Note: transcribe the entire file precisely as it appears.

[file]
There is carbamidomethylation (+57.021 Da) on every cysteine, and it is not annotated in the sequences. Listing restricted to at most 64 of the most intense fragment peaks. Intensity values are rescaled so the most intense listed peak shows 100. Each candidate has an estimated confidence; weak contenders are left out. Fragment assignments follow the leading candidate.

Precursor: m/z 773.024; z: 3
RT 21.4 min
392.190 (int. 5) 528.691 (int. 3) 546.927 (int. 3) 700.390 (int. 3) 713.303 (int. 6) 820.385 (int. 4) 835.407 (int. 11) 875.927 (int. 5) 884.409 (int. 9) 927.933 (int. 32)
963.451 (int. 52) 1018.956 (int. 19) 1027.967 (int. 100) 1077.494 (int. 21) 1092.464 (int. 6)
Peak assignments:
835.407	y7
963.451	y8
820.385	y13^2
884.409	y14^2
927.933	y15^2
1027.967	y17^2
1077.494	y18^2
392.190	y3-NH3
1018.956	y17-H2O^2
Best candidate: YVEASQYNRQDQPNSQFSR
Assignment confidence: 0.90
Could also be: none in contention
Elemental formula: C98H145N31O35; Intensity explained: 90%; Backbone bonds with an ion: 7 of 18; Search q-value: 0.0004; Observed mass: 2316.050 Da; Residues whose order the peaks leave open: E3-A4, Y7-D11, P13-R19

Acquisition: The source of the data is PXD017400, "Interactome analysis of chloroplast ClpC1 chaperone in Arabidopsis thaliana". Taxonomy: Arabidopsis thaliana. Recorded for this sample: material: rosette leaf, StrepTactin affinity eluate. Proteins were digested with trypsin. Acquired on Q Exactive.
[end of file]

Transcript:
There is carbamidomethylation (+57.021 Da) on every cysteine, and it is not annotated in the sequences. Listing restricted to at most 64 of the most intense fragment peaks. Intensity values are rescaled so the most intense listed peak shows 100. Each candidate has an estimated confidence; weak contenders are left out. Fragment assignments follow the leading candidate.

Precursor: m/z 773.024; z: 3
RT 21.4 min
392.190 (int. 5) 528.691 (int. 3) 546.927 (int. 3) 700.390 (int. 3) 713.303 (int. 6) 820.385 (int. 4) 835.407 (int. 11) 875.927 (int. 5) 884.409 (int. 9) 927.933 (int. 32)
963.451 (int. 52) 1018.956 (int. 19) 1027.967 (int. 100) 1077.494 (int. 21) 1092.464 (int. 6)
Peak assignments:
835.407	y7
963.451	y8
820.385	y13^2
884.409	y14^2
927.933	y15^2
1027.967	y17^2
1077.494	y18^2
392.190	y3-NH3
1018.956	y17-H2O^2
Best candidate: YVEASQYNRQDQPNSQFSR
Assignment confidence: 0.90
Could also be: none in contention
Elemental formula: C98H145N31O35; Intensity explained: 90%; Backbone bonds with an ion: 7 of 18; Search q-value: 0.0004; Observed mass: 2316.050 Da; Residues whose order the peaks leave open: E3-A4, Y7-D11, P13-R19

Acquisition: The source of the data is PXD017400, "Interactome analysis of chloroplast ClpC1 chaperone in Arabidopsis thaliana". Taxonomy: Arabidopsis thaliana. Recorded for this sample: material: rosette leaf, StrepTactin affinity eluate. Proteins were digested with trypsin. Acquired on Q Exactive.